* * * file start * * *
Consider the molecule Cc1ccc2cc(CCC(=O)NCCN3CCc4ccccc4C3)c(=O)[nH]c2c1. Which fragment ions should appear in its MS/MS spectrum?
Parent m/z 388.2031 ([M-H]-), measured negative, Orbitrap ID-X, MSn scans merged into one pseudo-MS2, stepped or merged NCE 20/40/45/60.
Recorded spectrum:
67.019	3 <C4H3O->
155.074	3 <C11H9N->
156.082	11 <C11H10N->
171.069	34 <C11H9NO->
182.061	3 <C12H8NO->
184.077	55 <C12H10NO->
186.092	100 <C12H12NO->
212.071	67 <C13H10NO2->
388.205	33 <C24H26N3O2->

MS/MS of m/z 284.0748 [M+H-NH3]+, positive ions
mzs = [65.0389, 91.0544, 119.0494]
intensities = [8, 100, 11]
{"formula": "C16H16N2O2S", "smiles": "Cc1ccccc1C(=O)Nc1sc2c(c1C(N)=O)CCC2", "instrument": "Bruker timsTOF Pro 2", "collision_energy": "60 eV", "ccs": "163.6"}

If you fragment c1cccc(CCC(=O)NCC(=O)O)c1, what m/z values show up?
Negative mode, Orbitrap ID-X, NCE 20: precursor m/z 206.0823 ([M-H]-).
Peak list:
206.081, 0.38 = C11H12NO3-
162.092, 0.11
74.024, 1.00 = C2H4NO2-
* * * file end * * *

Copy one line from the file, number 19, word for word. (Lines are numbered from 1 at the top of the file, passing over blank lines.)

Peak list: